By Pat Nolan, Senior Vice President, DVL Public Relations & Advertising
September 17, 2010
THE DEBATE; EVERY MAN & WOMAN CANDIDATE FOR THEMSELVES; INSIDE POLITICS; A CHANGE IN REGENTS
It was a significant and historic night last Tuesday (September 14) in Cookeville.
That's when, for the first time outside one of our major cities, the two candidates for governor of Tennessee met on the same stage for a statewide television debate and town hall forum. It was also the first time these two had ever squared off alone in a debate forum and the first such debate for them as a part of the general election campaign.
The program got a very good rating according to Channel 5 (9.5), and the station did a great job producing the show. But I doubt it made much difference in the race. The decided underdog, Jackson businessman Mike McWherter, tried to go on the attack against GOP front runner Knoxville Mayor Bill Haslam, but it didn't seem to work.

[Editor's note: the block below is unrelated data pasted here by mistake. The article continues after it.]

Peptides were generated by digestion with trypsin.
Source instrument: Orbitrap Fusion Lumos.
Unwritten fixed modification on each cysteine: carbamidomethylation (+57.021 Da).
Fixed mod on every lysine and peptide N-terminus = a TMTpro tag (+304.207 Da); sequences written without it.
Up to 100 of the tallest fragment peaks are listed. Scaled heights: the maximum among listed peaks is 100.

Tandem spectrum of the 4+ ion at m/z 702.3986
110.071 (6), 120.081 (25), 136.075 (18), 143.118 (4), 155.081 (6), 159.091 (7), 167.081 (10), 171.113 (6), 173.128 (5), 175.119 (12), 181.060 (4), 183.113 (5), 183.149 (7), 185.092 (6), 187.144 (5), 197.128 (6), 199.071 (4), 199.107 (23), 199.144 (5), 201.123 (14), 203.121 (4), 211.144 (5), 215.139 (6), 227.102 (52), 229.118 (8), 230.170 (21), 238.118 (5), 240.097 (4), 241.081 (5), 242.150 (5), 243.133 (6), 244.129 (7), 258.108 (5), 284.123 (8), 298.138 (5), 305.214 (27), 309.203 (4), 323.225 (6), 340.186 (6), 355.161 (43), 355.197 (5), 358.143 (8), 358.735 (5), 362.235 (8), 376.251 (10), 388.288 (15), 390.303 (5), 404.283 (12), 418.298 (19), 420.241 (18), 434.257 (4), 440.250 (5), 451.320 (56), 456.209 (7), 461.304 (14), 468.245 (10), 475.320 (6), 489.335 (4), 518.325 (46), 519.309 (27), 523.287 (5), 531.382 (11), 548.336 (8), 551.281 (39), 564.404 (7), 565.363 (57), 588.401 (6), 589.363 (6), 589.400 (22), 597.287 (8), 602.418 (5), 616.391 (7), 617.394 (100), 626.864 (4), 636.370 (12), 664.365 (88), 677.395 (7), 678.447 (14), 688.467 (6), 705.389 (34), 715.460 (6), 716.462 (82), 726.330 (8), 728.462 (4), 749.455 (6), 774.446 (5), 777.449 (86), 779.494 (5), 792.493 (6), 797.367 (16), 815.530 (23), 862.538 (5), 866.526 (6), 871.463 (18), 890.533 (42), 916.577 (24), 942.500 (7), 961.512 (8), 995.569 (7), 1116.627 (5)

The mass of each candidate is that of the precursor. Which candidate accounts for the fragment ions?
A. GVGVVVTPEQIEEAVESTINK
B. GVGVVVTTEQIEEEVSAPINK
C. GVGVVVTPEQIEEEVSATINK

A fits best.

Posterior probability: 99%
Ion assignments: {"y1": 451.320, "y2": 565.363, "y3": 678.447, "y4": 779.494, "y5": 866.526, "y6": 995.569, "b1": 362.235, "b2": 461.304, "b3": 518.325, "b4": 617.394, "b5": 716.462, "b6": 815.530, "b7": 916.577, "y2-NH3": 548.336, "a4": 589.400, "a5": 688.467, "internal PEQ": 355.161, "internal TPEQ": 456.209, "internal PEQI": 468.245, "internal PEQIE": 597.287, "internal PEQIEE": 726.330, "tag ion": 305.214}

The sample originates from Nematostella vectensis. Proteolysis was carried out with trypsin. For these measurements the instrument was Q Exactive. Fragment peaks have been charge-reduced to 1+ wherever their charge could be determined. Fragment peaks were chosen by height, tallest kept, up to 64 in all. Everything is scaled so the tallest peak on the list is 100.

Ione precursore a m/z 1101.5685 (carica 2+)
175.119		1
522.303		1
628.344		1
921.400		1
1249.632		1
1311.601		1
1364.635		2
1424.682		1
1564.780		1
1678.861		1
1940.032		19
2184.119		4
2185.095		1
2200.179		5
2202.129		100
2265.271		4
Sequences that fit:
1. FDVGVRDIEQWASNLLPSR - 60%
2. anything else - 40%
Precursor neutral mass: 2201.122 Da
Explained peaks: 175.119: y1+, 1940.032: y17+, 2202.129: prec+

While McWherter has definitely improved his campaign speaking skills, his attacks seem to come across to me as "warmed-over Wamp." That is the same issues Congressman Zach Wamp raised against Haslam in the primary and which didn't seem to work then either (since Haslam got nearly 50% of the vote against the Congressman and Lt. Governor Ron Ramsey). In fact, Haslam counter-punched effectively several times back at McWherter in responding to his questions and barbs.
There had been some who expected McWherter to try and go into some new directions during the debate to raise doubts about Haslam, including the Mayor's comments made during a Nashville Rotary Club speech on September 13. That's when Haslam seemed to position himself as being ready to be a "dashboard governor", a chief executive who would daily keep a dashboard of statistics and studies at the ready on his desk to monitor daily on how the state is doing in key areas like education and economic development. It is a model that many businesses try to use, including apparently Haslam's own family business, Pilot Oil.